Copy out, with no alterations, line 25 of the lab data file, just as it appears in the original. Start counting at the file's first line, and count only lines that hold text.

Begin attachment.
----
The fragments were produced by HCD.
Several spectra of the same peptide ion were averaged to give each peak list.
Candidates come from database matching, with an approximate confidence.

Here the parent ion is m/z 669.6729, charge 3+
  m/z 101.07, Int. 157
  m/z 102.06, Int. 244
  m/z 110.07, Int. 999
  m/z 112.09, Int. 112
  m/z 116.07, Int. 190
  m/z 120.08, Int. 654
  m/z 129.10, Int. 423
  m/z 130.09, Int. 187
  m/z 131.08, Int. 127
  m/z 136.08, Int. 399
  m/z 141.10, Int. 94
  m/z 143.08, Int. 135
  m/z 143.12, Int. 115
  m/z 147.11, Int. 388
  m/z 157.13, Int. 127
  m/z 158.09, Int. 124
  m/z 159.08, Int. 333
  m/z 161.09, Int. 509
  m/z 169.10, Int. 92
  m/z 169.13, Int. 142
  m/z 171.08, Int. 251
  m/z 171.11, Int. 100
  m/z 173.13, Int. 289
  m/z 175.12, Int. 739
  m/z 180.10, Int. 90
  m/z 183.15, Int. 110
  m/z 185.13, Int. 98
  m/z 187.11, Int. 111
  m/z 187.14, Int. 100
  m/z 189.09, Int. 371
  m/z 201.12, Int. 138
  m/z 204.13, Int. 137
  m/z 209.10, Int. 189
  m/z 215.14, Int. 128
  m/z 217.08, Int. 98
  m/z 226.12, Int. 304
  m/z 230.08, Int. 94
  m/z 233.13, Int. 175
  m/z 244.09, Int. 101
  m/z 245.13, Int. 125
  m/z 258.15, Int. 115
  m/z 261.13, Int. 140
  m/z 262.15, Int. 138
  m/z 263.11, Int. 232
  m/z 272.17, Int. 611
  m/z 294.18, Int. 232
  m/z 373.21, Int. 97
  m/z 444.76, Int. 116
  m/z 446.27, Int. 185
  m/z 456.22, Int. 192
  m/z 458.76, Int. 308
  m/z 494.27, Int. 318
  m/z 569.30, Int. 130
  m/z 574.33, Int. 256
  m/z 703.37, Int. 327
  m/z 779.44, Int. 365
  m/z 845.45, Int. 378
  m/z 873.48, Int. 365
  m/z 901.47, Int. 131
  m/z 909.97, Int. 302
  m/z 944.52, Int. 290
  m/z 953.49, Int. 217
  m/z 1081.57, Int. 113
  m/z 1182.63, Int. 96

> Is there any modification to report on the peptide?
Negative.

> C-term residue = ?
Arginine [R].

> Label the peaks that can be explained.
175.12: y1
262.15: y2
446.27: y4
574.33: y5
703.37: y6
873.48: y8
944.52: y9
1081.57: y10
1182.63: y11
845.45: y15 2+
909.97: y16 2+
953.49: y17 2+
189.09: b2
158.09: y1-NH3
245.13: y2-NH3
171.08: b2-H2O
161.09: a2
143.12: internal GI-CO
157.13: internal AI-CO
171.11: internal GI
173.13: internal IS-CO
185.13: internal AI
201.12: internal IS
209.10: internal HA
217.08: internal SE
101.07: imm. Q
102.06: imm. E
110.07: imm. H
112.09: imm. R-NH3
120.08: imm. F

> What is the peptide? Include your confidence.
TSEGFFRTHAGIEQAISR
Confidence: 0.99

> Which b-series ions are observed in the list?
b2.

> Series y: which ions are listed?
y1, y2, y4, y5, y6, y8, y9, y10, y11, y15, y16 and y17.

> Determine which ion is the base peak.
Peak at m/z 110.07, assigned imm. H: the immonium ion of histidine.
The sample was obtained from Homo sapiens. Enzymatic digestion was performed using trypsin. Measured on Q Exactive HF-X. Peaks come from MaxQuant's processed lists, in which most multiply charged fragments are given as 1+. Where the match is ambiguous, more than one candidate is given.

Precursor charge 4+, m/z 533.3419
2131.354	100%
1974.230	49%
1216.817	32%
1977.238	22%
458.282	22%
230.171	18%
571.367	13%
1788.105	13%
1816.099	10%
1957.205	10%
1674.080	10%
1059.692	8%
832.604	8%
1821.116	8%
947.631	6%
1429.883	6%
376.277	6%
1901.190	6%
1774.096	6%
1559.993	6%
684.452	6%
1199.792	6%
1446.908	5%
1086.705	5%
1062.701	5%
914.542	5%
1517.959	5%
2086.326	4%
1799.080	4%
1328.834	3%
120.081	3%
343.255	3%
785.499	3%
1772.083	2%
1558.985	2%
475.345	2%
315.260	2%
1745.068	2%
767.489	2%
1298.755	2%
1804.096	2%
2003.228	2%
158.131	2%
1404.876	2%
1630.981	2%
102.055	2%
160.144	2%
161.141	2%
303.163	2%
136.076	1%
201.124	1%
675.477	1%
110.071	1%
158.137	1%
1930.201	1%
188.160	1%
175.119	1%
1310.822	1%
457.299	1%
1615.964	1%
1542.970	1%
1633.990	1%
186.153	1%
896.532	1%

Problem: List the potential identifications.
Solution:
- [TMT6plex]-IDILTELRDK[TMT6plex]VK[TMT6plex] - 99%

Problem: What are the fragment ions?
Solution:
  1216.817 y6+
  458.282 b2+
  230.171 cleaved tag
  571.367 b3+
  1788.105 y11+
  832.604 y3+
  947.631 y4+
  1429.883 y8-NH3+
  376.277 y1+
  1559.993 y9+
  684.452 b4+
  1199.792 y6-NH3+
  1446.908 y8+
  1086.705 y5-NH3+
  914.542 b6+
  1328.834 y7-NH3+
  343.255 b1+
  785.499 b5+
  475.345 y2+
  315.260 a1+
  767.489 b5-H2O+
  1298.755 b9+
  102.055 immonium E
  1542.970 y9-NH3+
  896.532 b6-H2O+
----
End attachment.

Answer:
  m/z 171.08, Int. 251